By Stephen Barr
Friday, January 4, 2008
It's a new year and there's a new pay policy at the Defense Department.
About 100,000 civil service employees covered by a new performance-based pay system will receive 60 percent of the base salary increase that most other government workers get this month, and the remaining 40 percent of their raise will hinge on their job evaluation, defense personnel officials said yesterday.
The pay policy is what Congress prescribed in the fiscal 2008 defense authorization bill, and should clear up confusion in Defense agencies about how to handle pay raises for civilians in the National Security Personnel System, or NSPS.
The department's plans for the NSPS raise snagged late last month when President Bush rejected the bill because of an unrelated issue: Iraq's concerns that some provisions could hinder its redevelopment efforts by entangling the country's assets in court claims by victims of Saddam Hussein.
Pay and other provisions in the bill reflected a House-Senate compromise aimed at ending four years of controversy over the new personnel system, especially its rules on collective bargaining. Congress restored union rights and modified other parts of the NSPS, including its pay policy.
Until that happened, the Pentagon had planned to provide NSPS employees with 50 percent of the government-wide raise for 2008 and then, in subsequent years, phase out across-the-board increases. The goal was to link annual raises to job performance, with the highest ranked workers receiving the biggest raises.
That plan had created angst inside the department, in part because many federal employees see the raise provided by Congress as a cost-of-living adjustment that should be automatically provided every year. Other Defense employees were concerned they might not keep pace with federal workers elsewhere.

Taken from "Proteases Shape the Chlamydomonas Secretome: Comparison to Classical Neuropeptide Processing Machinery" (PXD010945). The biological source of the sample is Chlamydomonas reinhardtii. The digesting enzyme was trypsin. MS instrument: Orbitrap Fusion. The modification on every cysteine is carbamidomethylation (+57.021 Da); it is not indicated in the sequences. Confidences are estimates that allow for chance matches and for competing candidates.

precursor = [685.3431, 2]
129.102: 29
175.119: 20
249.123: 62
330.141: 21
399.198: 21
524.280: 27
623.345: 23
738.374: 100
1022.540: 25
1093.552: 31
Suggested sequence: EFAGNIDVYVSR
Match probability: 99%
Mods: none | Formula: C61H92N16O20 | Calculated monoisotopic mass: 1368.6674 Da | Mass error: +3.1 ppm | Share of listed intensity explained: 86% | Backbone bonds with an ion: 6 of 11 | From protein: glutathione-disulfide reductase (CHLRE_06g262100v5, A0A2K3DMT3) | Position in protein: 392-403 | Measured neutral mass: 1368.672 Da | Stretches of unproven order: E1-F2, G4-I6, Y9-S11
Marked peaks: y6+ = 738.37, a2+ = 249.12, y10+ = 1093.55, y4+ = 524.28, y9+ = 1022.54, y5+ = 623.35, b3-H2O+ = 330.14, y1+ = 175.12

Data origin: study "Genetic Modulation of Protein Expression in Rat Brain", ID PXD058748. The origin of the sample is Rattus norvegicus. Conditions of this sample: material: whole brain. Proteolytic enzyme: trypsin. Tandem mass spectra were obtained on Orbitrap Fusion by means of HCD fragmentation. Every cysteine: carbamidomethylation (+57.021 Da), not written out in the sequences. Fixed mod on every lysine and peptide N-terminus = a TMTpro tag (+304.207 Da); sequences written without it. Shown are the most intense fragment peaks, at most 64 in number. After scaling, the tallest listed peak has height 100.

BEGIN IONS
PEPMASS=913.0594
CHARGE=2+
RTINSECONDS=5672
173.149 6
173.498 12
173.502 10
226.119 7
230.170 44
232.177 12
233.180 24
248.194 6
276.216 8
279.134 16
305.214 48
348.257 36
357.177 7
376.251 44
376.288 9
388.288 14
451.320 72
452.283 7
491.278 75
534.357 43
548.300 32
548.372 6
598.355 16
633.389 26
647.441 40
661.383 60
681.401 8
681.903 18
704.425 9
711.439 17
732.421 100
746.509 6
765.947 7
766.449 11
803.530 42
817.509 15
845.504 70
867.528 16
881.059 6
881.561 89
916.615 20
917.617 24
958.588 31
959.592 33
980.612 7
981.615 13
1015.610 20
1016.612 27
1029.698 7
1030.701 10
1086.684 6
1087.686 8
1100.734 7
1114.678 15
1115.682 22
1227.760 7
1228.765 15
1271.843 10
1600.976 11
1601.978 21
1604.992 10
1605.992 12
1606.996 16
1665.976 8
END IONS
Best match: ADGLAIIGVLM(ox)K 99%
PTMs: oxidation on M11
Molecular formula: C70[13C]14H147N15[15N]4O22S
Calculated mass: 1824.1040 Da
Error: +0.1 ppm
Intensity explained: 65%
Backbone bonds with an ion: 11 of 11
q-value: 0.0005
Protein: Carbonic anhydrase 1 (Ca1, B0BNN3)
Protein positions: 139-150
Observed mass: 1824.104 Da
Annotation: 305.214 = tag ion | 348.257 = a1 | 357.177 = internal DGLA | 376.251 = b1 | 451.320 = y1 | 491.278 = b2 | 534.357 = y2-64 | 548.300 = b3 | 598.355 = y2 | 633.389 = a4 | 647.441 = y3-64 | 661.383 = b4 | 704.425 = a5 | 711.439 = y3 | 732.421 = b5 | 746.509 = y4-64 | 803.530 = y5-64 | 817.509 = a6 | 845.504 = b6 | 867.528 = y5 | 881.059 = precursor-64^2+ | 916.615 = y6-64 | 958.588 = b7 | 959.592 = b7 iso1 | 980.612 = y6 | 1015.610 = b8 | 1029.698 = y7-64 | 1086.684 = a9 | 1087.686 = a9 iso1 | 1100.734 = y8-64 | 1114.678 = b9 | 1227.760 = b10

Deputy Defense Secretary Gordon England made the decision to change the NSPS pay policy on Monday, officials said.
Most federal employees, covered by the General Schedule, will receive an average raise of 3.5 percent -- a 2.5 percent increase in their base salary and a 1 percent locality pay supplement.
Yesterday, in a Web site posting, officials said NSPS employees will be eligible for a 1.5 percent raise, a 1 percent raise tied to their job performance, and a 1 percent locality pay supplement that will mirror the General Schedule geographic-based payments.
NSPS employees who are rated "unacceptable" by their managers will get no raise and those who are deemed "fair" performers will not be eligible for a performance-based raise, according to the Web posting.
In keeping with the intent of Congress, the pay raises will go into salaries and will count toward retirement credits. NSPS employees remain eligible for bonuses from other funds that have historically been spent on performance-based bonuses, an official said.
About 30,000 Defense employees who have been converted to the new system in recent months and do not have a final job rating will receive the equivalent of the General Schedule raise, the NSPS posting said.Retirements
Mick Blair, an assistant director at the Government Accountability Office specializing in health care issues, retired Jan. 3 after almost 35 years at GAO.
Cecelia Livingston, a housing program specialist at the Department of Housing and Urban Development, retired Jan. 3 after more than 40 years at HUD. She worked in the Office of Public and Indian Housing and worked on Hurricane Katrina recovery and relief efforts.
William R. Molzahn, deputy general counsel at the Navy, retired Jan. 3 after 33 years of federal service. He was the Navy's senior career lawyer, helping oversee more than 600 Navy civilian and military lawyers, and received several honors, including presidential rank awards.
Betty Perloff, a supervisory nutritionist at the Agriculture Department's Food Surveys Research Group, retired Jan. 3 after 41 years of federal service. Her work included monitoring the diets of Americans and providing data to guide food and nutrition policies and programs.
Daliza Salas, director of human resources at the Labor Department, retired Jan. 3 after 32 years of federal service. She helped streamline the department's performance management system and led efforts to update the department's personnel operations.Talk Shows
Ross O. Swimmer, special trustee for American Indians at the Interior Department, will be the guest on "FEDtalk" at 11 a.m. today on federalnewsradio.com and WFED radio (1050 AM).
Marcus Peacock, deputy administrator at the Environmental Protection Agency, will be the guest on the IBM "Business of Government Hour" at 9 a.m. Saturday on WJFK radio (106.7 FM).
Stephen Barr's e-mail address is email@example.com.